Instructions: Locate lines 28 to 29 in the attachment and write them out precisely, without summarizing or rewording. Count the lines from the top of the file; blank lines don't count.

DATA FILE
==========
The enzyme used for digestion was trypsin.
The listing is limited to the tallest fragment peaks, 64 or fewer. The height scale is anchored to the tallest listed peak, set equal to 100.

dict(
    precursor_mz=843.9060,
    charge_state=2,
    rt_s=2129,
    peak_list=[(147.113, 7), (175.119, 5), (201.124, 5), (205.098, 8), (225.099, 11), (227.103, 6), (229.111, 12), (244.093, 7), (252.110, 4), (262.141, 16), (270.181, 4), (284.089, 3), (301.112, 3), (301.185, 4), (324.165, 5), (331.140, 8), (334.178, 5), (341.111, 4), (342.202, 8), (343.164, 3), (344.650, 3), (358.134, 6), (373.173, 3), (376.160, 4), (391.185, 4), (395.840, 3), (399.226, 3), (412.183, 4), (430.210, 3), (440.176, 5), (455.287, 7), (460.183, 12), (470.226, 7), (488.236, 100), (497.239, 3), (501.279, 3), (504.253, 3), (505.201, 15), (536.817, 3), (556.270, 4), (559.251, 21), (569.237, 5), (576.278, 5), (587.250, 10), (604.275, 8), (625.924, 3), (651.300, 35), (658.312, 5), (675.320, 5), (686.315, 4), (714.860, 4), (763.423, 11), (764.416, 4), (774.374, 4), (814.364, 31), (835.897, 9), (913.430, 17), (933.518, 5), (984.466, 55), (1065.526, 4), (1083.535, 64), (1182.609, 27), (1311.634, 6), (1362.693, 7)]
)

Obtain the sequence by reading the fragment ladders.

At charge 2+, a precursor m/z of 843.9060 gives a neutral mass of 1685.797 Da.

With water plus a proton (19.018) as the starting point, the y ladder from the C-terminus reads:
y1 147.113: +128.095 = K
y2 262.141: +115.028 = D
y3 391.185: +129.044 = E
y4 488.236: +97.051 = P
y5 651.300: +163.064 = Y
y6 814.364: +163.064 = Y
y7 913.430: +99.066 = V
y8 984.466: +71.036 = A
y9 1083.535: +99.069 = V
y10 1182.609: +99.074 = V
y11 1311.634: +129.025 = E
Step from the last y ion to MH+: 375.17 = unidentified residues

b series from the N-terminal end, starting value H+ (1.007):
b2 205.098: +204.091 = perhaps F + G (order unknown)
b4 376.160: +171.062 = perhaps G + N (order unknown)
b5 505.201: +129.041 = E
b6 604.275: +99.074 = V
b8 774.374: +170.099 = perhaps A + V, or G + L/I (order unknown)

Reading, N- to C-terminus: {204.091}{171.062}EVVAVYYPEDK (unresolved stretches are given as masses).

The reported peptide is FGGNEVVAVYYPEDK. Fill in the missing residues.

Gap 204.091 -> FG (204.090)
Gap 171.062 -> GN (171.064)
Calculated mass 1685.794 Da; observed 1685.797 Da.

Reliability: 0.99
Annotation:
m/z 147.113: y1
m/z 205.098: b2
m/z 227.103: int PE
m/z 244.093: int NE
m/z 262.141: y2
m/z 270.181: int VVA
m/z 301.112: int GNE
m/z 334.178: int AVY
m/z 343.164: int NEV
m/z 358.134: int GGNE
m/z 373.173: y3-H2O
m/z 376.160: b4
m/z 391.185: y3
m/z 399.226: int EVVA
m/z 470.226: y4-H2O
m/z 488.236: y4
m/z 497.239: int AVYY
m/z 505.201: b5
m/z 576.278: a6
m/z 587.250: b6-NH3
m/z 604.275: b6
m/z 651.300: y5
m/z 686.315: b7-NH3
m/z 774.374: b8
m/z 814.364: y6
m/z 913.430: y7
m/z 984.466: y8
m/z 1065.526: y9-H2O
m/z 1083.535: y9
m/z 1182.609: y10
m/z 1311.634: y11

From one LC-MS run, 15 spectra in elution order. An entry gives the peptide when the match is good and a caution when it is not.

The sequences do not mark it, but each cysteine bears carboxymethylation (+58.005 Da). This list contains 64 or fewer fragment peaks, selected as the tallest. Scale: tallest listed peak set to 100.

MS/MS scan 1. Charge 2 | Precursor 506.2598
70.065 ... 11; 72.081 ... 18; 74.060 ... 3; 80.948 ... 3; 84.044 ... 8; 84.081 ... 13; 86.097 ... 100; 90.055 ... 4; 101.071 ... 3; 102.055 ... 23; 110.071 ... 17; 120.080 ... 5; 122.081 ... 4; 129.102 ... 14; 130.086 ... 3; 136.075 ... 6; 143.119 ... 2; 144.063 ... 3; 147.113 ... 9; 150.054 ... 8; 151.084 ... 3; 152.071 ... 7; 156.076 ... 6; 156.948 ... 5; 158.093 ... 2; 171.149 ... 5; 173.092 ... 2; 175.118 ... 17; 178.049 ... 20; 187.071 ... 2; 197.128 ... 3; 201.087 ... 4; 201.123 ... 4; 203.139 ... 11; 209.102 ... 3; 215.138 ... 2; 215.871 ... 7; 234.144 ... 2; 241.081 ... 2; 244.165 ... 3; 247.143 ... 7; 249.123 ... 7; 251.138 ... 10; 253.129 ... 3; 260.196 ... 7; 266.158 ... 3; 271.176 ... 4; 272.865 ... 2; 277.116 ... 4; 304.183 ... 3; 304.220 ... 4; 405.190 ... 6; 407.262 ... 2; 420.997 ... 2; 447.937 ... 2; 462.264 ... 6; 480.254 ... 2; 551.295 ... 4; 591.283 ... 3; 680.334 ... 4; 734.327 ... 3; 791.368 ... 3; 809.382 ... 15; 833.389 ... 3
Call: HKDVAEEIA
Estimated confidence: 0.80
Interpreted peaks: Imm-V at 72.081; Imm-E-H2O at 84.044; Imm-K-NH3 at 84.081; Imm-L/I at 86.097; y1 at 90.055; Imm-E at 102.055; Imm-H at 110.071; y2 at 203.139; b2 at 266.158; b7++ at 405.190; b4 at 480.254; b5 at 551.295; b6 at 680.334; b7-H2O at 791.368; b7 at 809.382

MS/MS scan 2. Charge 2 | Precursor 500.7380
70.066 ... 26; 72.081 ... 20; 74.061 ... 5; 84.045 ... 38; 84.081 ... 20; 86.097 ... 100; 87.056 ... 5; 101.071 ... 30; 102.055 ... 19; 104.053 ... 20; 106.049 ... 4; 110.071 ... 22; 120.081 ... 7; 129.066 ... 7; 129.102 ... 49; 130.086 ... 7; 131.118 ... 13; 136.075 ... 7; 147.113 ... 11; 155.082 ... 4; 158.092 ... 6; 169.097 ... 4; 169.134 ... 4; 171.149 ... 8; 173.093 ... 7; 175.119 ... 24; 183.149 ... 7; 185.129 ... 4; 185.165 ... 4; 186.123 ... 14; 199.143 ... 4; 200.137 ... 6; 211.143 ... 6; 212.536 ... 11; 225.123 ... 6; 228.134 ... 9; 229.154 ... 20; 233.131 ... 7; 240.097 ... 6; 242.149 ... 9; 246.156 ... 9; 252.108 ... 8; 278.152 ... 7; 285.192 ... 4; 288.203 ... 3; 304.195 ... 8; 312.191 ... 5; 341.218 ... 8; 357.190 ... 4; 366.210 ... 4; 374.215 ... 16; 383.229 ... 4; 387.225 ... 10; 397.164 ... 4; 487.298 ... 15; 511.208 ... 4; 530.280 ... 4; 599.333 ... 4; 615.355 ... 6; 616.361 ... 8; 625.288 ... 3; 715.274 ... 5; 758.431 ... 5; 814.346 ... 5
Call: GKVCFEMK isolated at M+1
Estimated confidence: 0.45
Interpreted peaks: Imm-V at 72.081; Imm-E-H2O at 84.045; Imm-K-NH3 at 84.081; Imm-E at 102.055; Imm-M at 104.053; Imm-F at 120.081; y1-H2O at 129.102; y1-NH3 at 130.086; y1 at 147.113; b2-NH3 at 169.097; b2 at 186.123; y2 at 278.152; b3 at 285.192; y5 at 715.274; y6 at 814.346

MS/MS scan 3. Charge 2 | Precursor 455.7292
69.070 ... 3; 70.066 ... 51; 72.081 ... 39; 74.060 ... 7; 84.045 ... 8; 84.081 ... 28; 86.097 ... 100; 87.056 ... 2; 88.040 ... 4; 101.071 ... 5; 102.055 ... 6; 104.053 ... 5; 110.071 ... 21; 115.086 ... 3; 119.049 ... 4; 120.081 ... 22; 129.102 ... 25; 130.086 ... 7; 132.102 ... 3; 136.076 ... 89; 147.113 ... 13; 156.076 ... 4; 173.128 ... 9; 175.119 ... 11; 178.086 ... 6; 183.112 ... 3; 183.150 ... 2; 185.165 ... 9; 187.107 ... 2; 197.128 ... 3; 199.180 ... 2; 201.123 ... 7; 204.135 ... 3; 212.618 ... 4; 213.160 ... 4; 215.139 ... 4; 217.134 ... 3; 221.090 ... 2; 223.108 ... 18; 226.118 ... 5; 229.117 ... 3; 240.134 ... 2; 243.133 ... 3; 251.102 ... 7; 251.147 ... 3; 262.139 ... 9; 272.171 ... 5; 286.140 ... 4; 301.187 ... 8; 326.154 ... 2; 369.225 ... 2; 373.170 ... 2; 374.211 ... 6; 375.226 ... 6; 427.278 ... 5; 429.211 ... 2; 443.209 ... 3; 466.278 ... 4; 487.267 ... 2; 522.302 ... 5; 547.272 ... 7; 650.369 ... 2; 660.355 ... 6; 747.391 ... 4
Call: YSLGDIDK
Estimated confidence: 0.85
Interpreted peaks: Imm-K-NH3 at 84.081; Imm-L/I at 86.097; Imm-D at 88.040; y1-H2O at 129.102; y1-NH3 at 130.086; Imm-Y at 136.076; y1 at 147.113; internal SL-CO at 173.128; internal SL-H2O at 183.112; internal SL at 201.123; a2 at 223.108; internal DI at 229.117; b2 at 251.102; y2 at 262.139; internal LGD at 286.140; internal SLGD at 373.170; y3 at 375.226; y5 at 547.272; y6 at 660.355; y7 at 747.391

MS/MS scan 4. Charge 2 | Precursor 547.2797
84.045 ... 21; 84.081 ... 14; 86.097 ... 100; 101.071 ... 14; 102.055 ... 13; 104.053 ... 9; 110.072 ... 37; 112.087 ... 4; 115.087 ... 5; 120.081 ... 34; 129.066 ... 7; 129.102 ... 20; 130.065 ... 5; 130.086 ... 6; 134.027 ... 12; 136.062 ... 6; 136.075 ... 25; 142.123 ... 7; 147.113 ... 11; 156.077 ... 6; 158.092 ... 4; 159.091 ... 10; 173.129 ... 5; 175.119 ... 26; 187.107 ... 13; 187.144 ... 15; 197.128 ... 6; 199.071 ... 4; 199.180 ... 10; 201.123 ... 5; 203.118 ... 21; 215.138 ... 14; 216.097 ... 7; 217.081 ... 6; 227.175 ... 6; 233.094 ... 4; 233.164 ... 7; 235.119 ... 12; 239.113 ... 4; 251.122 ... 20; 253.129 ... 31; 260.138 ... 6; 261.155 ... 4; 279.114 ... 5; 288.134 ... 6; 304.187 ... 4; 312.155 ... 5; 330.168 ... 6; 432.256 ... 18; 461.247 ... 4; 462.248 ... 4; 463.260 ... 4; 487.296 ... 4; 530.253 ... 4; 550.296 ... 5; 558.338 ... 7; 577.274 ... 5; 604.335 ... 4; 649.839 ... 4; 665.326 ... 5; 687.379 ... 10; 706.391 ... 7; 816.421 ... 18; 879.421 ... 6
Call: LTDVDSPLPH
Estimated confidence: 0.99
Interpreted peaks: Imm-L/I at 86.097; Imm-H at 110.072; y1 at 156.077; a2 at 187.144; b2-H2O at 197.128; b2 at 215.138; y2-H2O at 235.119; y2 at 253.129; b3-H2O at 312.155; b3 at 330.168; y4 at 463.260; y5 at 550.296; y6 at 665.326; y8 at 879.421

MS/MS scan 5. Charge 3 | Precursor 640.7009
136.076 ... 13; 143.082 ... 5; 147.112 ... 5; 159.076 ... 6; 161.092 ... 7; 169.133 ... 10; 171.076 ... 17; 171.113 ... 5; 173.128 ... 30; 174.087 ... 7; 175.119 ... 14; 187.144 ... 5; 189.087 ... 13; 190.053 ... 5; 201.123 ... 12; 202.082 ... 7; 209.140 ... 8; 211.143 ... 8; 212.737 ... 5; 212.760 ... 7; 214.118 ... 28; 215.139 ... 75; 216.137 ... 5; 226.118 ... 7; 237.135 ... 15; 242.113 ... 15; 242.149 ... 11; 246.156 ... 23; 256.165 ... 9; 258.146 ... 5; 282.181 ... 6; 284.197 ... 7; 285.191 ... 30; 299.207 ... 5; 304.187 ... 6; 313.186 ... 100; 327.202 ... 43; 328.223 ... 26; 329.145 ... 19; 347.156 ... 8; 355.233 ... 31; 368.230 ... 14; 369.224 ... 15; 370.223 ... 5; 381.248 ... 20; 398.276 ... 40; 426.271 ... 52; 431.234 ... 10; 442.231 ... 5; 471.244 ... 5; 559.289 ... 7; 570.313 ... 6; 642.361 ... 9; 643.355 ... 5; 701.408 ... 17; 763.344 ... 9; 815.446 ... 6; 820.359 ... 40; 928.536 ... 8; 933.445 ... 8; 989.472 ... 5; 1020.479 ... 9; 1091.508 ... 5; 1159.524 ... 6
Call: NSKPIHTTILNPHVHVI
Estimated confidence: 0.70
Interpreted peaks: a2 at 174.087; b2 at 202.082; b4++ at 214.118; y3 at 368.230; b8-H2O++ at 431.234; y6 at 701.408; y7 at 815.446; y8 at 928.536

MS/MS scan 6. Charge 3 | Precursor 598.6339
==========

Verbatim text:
b6 604.275: +99.074 = V
b8 774.374: +170.099 = perhaps A + V, or G + L/I (order unknown)